…Now don’t get me wrong, studying and learning from God’s word is invaluable. Jesus referenced, read and quoted all kinds of passages from the Old Testament, ample proof that he had studied God’s Word with great care and diligence. The problem isn’t knowledge. The problem is that you can have knowledge without having intimacy. In fact, knowledge can be a false indicator of intimacy. clearly where there is intimacy there should be growing knowledge, but too often there is knowledge without a growing intimacy. …Knowledge is part of intimacy, but just because there is knowledge doesn’t mean there is intimacy.

And of course intimacy is developed over time and time involves an investment. Kyle also notes,

For many Christians the concept of denying themselves was not part of the deal. They grew up with the message that such a radical decision really isn’t necessary. So they signed up to follow Jesus, but if denying themselves was part of the explanation, it was definitely the fine print. That’s especially true of American Christians. In part, this due to the collision of Christianity with American capitalism. It has created a culture of consumers in our churches. Instead of approaching their faith with a spirit of denial that says, “What can do for Jesus?” they have a consumer mentality that says, “What can Jesus do for me?”

…One of the reasons it’s so hard for us to deny ourselves is because the whole idea seems to go against our greatest desire in life. Most everyone would say that what they want more than anything else is to be happy. We’re convinced that the path to happiness means saying yes to ourselves. Indulgence is the path to happiness, so to deny ourselves seems to go in the opposite direction of what will make us happy. The right to pursue happiness seems to be in direct conflict with the call to deny.

…That’s what the story of the Rich Young Ruler is really all about. It’s not just about giving up money and the things that money can buy; it’s about giving up, period. That’s what it means to deny yourself and follow Christ.

 

 

 

 

4 Comments »

  1. Couldn’t agree more with this. I think there are two things that cause the phenomenon of “nominal Christianity.”

    1) People who think responding to an altar call/reciting the “sinner’s prayer” makes them Christian.
    2) Our “fear” of calling out people for “false conversions.”

    Jesus said the gate is narrow, so why do we give people this false hope? It’s out of a desire not to offend, it seems.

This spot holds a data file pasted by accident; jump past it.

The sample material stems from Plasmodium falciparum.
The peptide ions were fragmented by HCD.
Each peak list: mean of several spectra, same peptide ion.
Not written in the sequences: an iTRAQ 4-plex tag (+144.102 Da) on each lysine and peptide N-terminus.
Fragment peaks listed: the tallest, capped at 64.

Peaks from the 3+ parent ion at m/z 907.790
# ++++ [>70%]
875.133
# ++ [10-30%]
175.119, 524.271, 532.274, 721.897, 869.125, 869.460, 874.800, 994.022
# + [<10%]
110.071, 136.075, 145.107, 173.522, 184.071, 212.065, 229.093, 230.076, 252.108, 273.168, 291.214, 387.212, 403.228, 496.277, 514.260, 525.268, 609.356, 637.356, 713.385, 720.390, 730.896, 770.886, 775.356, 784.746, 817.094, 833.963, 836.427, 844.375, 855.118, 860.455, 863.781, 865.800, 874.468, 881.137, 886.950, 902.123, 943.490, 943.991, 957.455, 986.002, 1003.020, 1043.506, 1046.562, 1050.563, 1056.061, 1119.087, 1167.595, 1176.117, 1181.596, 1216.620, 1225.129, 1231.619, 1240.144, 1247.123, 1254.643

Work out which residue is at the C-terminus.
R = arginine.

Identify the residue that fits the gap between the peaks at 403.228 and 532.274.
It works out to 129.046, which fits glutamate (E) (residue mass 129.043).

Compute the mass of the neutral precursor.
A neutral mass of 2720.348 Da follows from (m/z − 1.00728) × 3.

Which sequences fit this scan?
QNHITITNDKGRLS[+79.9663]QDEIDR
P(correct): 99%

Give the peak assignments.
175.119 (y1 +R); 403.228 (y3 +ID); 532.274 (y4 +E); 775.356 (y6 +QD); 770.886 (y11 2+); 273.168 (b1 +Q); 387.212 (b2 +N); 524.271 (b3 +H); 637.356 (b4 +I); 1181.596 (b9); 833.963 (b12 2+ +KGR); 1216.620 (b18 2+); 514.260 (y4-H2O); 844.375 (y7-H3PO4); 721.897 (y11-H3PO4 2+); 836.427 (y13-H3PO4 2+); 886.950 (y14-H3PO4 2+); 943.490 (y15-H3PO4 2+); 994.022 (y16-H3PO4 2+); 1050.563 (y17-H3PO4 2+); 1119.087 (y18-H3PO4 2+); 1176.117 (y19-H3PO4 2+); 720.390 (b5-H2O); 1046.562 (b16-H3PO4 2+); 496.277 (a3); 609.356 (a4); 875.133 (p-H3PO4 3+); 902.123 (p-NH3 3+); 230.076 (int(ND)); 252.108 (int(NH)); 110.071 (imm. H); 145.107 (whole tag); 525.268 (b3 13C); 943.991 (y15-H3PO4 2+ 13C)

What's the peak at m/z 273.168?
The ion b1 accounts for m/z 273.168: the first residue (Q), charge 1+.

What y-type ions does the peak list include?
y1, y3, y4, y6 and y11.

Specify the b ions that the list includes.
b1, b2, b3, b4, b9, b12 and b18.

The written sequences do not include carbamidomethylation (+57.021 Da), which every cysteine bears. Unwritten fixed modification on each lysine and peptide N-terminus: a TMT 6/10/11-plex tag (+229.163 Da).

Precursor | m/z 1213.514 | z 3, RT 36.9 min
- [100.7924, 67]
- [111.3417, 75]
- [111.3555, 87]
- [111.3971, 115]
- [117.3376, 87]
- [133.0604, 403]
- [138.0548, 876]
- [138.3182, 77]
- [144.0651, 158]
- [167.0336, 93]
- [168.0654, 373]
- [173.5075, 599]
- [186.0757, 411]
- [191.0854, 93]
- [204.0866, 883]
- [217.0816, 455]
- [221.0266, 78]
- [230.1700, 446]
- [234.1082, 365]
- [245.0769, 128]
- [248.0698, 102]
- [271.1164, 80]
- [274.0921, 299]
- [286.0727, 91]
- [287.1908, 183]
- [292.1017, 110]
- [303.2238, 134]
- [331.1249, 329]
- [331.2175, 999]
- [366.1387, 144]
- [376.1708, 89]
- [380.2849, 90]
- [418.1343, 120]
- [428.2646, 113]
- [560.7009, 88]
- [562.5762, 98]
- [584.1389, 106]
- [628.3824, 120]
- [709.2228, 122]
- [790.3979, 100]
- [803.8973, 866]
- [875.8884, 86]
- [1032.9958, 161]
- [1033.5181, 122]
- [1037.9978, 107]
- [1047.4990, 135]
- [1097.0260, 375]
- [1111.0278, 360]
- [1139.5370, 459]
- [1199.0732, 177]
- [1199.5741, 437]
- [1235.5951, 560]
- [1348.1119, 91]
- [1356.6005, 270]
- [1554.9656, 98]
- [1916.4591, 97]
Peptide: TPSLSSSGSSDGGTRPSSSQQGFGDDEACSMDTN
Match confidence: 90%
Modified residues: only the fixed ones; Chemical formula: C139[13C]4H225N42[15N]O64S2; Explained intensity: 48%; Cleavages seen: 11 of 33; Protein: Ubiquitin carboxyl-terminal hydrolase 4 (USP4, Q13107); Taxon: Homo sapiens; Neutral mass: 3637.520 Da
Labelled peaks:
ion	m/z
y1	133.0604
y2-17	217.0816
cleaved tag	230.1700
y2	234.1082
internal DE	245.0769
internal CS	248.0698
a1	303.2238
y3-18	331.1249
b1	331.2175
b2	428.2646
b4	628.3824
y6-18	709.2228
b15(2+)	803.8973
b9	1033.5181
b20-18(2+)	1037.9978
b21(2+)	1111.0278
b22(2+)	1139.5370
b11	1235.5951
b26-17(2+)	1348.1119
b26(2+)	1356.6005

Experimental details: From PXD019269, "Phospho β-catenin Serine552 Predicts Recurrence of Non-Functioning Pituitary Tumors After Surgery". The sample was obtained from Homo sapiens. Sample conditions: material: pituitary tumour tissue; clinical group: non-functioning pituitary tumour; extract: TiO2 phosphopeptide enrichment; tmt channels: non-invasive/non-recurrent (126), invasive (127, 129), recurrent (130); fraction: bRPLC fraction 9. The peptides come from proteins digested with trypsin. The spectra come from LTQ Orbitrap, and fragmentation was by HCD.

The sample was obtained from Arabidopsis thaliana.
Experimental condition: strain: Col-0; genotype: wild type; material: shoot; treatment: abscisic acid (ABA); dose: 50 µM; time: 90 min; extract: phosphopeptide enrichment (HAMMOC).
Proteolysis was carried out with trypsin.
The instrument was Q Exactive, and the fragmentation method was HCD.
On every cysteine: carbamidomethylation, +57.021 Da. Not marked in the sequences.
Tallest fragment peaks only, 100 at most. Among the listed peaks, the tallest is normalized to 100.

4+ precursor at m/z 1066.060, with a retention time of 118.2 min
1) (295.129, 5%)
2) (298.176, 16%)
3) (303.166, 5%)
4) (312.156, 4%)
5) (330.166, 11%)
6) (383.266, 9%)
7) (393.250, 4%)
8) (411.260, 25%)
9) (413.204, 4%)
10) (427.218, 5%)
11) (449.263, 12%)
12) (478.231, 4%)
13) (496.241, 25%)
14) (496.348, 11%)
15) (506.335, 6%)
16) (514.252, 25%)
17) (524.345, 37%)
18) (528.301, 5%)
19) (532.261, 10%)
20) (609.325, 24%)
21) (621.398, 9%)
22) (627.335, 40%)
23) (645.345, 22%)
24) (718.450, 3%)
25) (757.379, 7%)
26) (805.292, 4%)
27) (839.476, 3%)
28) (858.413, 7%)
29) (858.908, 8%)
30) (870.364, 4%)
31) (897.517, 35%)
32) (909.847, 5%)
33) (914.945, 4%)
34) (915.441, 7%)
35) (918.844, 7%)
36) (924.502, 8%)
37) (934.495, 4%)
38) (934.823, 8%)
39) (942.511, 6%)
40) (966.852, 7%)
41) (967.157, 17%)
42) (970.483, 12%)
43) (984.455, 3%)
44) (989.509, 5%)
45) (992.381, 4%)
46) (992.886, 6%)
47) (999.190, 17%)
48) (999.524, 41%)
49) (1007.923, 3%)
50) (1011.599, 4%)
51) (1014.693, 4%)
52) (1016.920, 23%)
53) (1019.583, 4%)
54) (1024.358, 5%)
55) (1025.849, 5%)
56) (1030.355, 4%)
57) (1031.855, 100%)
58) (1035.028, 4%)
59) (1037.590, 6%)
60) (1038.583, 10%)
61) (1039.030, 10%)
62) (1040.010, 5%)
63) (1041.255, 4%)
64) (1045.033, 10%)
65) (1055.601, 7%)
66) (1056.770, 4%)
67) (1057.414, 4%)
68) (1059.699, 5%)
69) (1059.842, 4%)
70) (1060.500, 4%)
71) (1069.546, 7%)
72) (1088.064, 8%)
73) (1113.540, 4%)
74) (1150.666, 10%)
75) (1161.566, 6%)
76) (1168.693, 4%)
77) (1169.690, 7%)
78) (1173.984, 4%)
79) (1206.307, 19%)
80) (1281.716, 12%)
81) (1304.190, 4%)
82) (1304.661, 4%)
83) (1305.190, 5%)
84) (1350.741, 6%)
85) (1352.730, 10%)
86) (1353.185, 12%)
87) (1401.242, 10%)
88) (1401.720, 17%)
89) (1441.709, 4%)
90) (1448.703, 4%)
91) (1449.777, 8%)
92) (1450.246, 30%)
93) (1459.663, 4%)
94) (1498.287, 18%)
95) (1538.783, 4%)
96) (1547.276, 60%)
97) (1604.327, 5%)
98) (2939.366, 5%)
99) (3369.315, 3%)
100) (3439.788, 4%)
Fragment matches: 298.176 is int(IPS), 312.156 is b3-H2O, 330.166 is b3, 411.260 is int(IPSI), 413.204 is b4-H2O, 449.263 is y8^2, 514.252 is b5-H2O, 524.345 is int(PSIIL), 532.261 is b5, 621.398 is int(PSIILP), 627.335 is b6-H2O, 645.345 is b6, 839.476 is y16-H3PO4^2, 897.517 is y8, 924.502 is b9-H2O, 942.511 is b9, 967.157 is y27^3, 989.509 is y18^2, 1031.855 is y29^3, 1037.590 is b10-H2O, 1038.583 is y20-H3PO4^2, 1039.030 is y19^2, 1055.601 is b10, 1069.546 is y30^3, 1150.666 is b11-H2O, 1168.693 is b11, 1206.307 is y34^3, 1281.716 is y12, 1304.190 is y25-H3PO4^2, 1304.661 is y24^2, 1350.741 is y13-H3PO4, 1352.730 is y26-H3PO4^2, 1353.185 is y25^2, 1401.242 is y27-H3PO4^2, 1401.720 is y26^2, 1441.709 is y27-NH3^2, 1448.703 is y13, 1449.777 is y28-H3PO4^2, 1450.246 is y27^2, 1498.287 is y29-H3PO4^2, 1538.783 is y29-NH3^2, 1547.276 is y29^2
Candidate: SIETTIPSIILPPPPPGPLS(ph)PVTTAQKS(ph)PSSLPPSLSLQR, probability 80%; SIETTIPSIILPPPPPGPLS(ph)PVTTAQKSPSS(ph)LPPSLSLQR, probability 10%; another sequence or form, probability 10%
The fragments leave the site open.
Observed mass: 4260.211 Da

You’ve inspired me to finally pick up a copy of “Not a Fan.” I’ve been meaning to for years, but just never got around to it.

    Comment by deeperxianity — April 15, 2020 @ 10:37 pm | Reply

  2. It’s hard to blame the people, when the fault lies on the shoulders of church leadership. Pastors don’t lay out the requirements of discipleship before the call to conversion. They invite non-Christians to become fans, not followers. If you want to grow tomatoes, you plant tomato seeds. You don’t plant tomato seeds and then get upset and blame the seed for becoming the very thing you planted.

    Of course, I’m generalizing here. There are a LOT of great leaders. Unfortunately, they seem to be a dying breed.

    There’s a reason teachers and leaders are judged more strictly. It’s the responsibility they have to God for those they lead. Without a doubt, every person has a responsibility for how they live their lives. Who do we blame when we have a serious problem like this infecting the larger body of Christ? That responsibility lies at the feet of leadership. It always has and always will.

    “My people have been lost sheep; their shepherds have led them astray” Jeremiah 50:6

    Comment by Jim — April 16, 2020 @ 8:51 am | Reply

  3. Nothing belongs to you, not even you. Thanks Paul for making so plain the obvious. We as so called Christians don’t really grasp what it means to be a disciple of Christ. Well said! I love it.

    Comment by iquacs — April 16, 2020 @ 8:53 am | Reply

  4. Reblogged this on On The Housetops and commented:
    Christianity isn’t about a profession of faith, but about following Christ. This excellent post from Christianity 201 demonstrates that well, and shows how our consumer attitudes have negatively affected our understanding of what it means to be a Christian:

    Comment by jesusjewel96 — April 17, 2020 @ 9:24 am | Reply


RSS feed for comments on this post.

Leave a Reply

Fill in your details below or click an icon to log in:

WordPress.com Logo

You are commenting using your WordPress.com account. Log Out /  Change )

Google photo

You are commenting using your Google account. Log Out /  Change )

Twitter picture

You are commenting using your Twitter account. Log Out /  Change )

Facebook photo

You are commenting using your Facebook account. Log Out /  Change )

Connecting to %s

%d bloggers like this: